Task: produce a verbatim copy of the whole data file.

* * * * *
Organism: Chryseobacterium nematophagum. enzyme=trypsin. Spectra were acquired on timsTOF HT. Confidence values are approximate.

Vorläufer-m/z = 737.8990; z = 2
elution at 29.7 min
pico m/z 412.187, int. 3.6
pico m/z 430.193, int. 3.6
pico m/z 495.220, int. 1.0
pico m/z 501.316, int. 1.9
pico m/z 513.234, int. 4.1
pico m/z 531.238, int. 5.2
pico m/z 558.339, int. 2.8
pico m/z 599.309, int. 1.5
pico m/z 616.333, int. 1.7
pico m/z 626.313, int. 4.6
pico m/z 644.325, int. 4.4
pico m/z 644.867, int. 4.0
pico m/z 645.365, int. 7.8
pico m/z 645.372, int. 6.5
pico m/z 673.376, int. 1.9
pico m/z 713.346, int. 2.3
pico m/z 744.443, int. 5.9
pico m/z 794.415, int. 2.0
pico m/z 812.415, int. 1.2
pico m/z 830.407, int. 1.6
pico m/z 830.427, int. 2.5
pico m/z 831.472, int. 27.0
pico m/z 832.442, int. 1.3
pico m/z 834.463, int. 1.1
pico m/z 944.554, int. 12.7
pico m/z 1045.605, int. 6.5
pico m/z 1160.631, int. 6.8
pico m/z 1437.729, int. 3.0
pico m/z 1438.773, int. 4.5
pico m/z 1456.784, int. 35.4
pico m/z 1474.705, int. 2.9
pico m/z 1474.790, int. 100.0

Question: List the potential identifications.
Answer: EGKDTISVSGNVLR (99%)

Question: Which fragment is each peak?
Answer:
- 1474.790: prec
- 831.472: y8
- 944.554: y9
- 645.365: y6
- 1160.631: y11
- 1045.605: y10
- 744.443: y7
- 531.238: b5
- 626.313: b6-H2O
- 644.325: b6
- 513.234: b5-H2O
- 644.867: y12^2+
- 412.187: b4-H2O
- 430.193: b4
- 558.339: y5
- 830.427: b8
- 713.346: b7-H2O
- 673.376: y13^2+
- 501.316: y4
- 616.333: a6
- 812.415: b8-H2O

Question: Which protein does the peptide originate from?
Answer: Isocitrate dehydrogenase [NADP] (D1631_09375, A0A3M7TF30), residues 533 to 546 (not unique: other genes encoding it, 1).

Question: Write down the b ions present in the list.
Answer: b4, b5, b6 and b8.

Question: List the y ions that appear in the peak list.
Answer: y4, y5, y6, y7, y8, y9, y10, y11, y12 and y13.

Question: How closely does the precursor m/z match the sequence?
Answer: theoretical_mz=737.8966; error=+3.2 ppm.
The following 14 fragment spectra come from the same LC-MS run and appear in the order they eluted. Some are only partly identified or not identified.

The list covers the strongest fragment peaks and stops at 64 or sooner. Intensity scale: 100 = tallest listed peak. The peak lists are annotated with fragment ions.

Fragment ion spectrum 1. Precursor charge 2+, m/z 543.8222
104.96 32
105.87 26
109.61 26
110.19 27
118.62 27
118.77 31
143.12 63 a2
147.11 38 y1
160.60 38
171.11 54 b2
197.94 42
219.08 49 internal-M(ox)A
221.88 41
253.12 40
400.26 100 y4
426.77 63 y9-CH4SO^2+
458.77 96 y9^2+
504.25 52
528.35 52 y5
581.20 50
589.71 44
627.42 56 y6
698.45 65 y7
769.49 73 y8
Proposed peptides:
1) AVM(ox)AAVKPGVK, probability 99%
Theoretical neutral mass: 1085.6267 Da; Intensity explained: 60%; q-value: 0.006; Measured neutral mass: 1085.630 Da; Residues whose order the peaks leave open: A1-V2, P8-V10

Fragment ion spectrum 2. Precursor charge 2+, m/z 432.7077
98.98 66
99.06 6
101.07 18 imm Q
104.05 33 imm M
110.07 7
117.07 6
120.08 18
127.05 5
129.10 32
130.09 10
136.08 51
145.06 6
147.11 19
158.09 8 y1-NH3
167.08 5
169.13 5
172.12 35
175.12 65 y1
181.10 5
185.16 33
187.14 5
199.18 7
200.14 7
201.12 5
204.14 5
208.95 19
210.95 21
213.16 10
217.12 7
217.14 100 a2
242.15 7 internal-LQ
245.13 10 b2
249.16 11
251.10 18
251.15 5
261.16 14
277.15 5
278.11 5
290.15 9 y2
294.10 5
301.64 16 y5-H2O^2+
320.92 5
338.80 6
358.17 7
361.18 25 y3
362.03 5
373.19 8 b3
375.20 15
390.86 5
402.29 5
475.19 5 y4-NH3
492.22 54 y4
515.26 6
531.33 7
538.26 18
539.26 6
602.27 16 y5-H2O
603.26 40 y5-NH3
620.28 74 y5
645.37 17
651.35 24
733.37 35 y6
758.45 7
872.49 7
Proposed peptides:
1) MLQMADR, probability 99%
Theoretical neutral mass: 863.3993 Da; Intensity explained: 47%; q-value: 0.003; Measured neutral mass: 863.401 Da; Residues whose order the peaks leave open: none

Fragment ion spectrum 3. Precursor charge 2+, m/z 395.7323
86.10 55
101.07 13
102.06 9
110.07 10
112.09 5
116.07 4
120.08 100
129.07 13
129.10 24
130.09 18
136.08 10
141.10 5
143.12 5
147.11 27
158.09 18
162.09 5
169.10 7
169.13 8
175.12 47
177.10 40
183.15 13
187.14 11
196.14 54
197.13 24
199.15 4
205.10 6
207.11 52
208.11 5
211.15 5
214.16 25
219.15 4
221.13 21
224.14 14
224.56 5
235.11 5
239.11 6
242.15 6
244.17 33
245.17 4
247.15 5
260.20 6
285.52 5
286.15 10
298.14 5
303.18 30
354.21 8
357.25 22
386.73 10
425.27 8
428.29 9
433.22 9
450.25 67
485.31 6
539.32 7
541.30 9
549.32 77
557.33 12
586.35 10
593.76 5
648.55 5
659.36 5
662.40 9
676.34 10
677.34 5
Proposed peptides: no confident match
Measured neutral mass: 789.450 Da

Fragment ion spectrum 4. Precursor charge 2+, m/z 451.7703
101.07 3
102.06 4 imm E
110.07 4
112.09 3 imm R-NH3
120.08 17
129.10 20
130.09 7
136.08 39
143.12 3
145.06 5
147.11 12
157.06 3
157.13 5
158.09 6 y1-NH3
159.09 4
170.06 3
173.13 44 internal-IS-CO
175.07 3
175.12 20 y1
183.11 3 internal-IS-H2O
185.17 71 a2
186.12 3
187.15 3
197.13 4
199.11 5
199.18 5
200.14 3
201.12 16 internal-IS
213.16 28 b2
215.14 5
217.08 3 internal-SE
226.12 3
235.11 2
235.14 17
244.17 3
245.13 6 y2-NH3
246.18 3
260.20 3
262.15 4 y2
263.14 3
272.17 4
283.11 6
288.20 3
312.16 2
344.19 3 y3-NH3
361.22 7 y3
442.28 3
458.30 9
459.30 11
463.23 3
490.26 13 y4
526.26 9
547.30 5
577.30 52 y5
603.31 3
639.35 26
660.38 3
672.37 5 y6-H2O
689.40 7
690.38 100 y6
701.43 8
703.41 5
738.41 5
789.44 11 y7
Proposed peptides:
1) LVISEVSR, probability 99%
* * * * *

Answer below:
Organism: Chryseobacterium nematophagum. enzyme=trypsin. Spectra were acquired on timsTOF HT. Confidence values are approximate.

Vorläufer-m/z = 737.8990; z = 2
elution at 29.7 min
pico m/z 412.187, int. 3.6
pico m/z 430.193, int. 3.6
pico m/z 495.220, int. 1.0
pico m/z 501.316, int. 1.9
pico m/z 513.234, int. 4.1
pico m/z 531.238, int. 5.2
pico m/z 558.339, int. 2.8
pico m/z 599.309, int. 1.5
pico m/z 616.333, int. 1.7
pico m/z 626.313, int. 4.6
pico m/z 644.325, int. 4.4
pico m/z 644.867, int. 4.0
pico m/z 645.365, int. 7.8
pico m/z 645.372, int. 6.5
pico m/z 673.376, int. 1.9
pico m/z 713.346, int. 2.3
pico m/z 744.443, int. 5.9
pico m/z 794.415, int. 2.0
pico m/z 812.415, int. 1.2
pico m/z 830.407, int. 1.6
pico m/z 830.427, int. 2.5
pico m/z 831.472, int. 27.0
pico m/z 832.442, int. 1.3
pico m/z 834.463, int. 1.1
pico m/z 944.554, int. 12.7
pico m/z 1045.605, int. 6.5
pico m/z 1160.631, int. 6.8
pico m/z 1437.729, int. 3.0
pico m/z 1438.773, int. 4.5
pico m/z 1456.784, int. 35.4
pico m/z 1474.705, int. 2.9
pico m/z 1474.790, int. 100.0

Question: List the potential identifications.
Answer: EGKDTISVSGNVLR (99%)

Question: Which fragment is each peak?
Answer:
- 1474.790: prec
- 831.472: y8
- 944.554: y9
- 645.365: y6
- 1160.631: y11
- 1045.605: y10
- 744.443: y7
- 531.238: b5
- 626.313: b6-H2O
- 644.325: b6
- 513.234: b5-H2O
- 644.867: y12^2+
- 412.187: b4-H2O
- 430.193: b4
- 558.339: y5
- 830.427: b8
- 713.346: b7-H2O
- 673.376: y13^2+
- 501.316: y4
- 616.333: a6
- 812.415: b8-H2O

Question: Which protein does the peptide originate from?
Answer: Isocitrate dehydrogenase [NADP] (D1631_09375, A0A3M7TF30), residues 533 to 546 (not unique: other genes encoding it, 1).

Question: Write down the b ions present in the list.
Answer: b4, b5, b6 and b8.

Question: List the y ions that appear in the peak list.
Answer: y4, y5, y6, y7, y8, y9, y10, y11, y12 and y13.

Question: How closely does the precursor m/z match the sequence?
Answer: theoretical_mz=737.8966; error=+3.2 ppm.
The following 14 fragment spectra come from the same LC-MS run and appear in the order they eluted. Some are only partly identified or not identified.

The list covers the strongest fragment peaks and stops at 64 or sooner. Intensity scale: 100 = tallest listed peak. The peak lists are annotated with fragment ions.

Fragment ion spectrum 1. Precursor charge 2+, m/z 543.8222
104.96 32
105.87 26
109.61 26
110.19 27
118.62 27
118.77 31
143.12 63 a2
147.11 38 y1
160.60 38
171.11 54 b2
197.94 42
219.08 49 internal-M(ox)A
221.88 41
253.12 40
400.26 100 y4
426.77 63 y9-CH4SO^2+
458.77 96 y9^2+
504.25 52
528.35 52 y5
581.20 50
589.71 44
627.42 56 y6
698.45 65 y7
769.49 73 y8
Proposed peptides:
1) AVM(ox)AAVKPGVK, probability 99%
Theoretical neutral mass: 1085.6267 Da; Intensity explained: 60%; q-value: 0.006; Measured neutral mass: 1085.630 Da; Residues whose order the peaks leave open: A1-V2, P8-V10

Fragment ion spectrum 2. Precursor charge 2+, m/z 432.7077
98.98 66
99.06 6
101.07 18 imm Q
104.05 33 imm M
110.07 7
117.07 6
120.08 18
127.05 5
129.10 32
130.09 10
136.08 51
145.06 6
147.11 19
158.09 8 y1-NH3
167.08 5
169.13 5
172.12 35
175.12 65 y1
181.10 5
185.16 33
187.14 5
199.18 7
200.14 7
201.12 5
204.14 5
208.95 19
210.95 21
213.16 10
217.12 7
217.14 100 a2
242.15 7 internal-LQ
245.13 10 b2
249.16 11
251.10 18
251.15 5
261.16 14
277.15 5
278.11 5
290.15 9 y2
294.10 5
301.64 16 y5-H2O^2+
320.92 5
338.80 6
358.17 7
361.18 25 y3
362.03 5
373.19 8 b3
375.20 15
390.86 5
402.29 5
475.19 5 y4-NH3
492.22 54 y4
515.26 6
531.33 7
538.26 18
539.26 6
602.27 16 y5-H2O
603.26 40 y5-NH3
620.28 74 y5
645.37 17
651.35 24
733.37 35 y6
758.45 7
872.49 7
Proposed peptides:
1) MLQMADR, probability 99%
Theoretical neutral mass: 863.3993 Da; Intensity explained: 47%; q-value: 0.003; Measured neutral mass: 863.401 Da; Residues whose order the peaks leave open: none

Fragment ion spectrum 3. Precursor charge 2+, m/z 395.7323
86.10 55
101.07 13
102.06 9
110.07 10
112.09 5
116.07 4
120.08 100
129.07 13
129.10 24
130.09 18
136.08 10
141.10 5
143.12 5
147.11 27
158.09 18
162.09 5
169.10 7
169.13 8
175.12 47
177.10 40
183.15 13
187.14 11
196.14 54
197.13 24
199.15 4
205.10 6
207.11 52
208.11 5
211.15 5
214.16 25
219.15 4
221.13 21
224.14 14
224.56 5
235.11 5
239.11 6
242.15 6
244.17 33
245.17 4
247.15 5
260.20 6
285.52 5
286.15 10
298.14 5
303.18 30
354.21 8
357.25 22
386.73 10
425.27 8
428.29 9
433.22 9
450.25 67
485.31 6
539.32 7
541.30 9
549.32 77
557.33 12
586.35 10
593.76 5
648.55 5
659.36 5
662.40 9
676.34 10
677.34 5
Proposed peptides: no confident match
Measured neutral mass: 789.450 Da

Fragment ion spectrum 4. Precursor charge 2+, m/z 451.7703
101.07 3
102.06 4 imm E
110.07 4
112.09 3 imm R-NH3
120.08 17
129.10 20
130.09 7
136.08 39
143.12 3
145.06 5
147.11 12
157.06 3
157.13 5
158.09 6 y1-NH3
159.09 4
170.06 3
173.13 44 internal-IS-CO
175.07 3
175.12 20 y1
183.11 3 internal-IS-H2O
185.17 71 a2
186.12 3
187.15 3
197.13 4
199.11 5
199.18 5
200.14 3
201.12 16 internal-IS
213.16 28 b2
215.14 5
217.08 3 internal-SE
226.12 3
235.11 2
235.14 17
244.17 3
245.13 6 y2-NH3
246.18 3
260.20 3
262.15 4 y2
263.14 3
272.17 4
283.11 6
288.20 3
312.16 2
344.19 3 y3-NH3
361.22 7 y3
442.28 3
458.30 9
459.30 11
463.23 3
490.26 13 y4
526.26 9
547.30 5
577.30 52 y5
603.31 3
639.35 26
660.38 3
672.37 5 y6-H2O
689.40 7
690.38 100 y6
701.43 8
703.41 5
738.41 5
789.44 11 y7
Proposed peptides:
1) LVISEVSR, probability 99%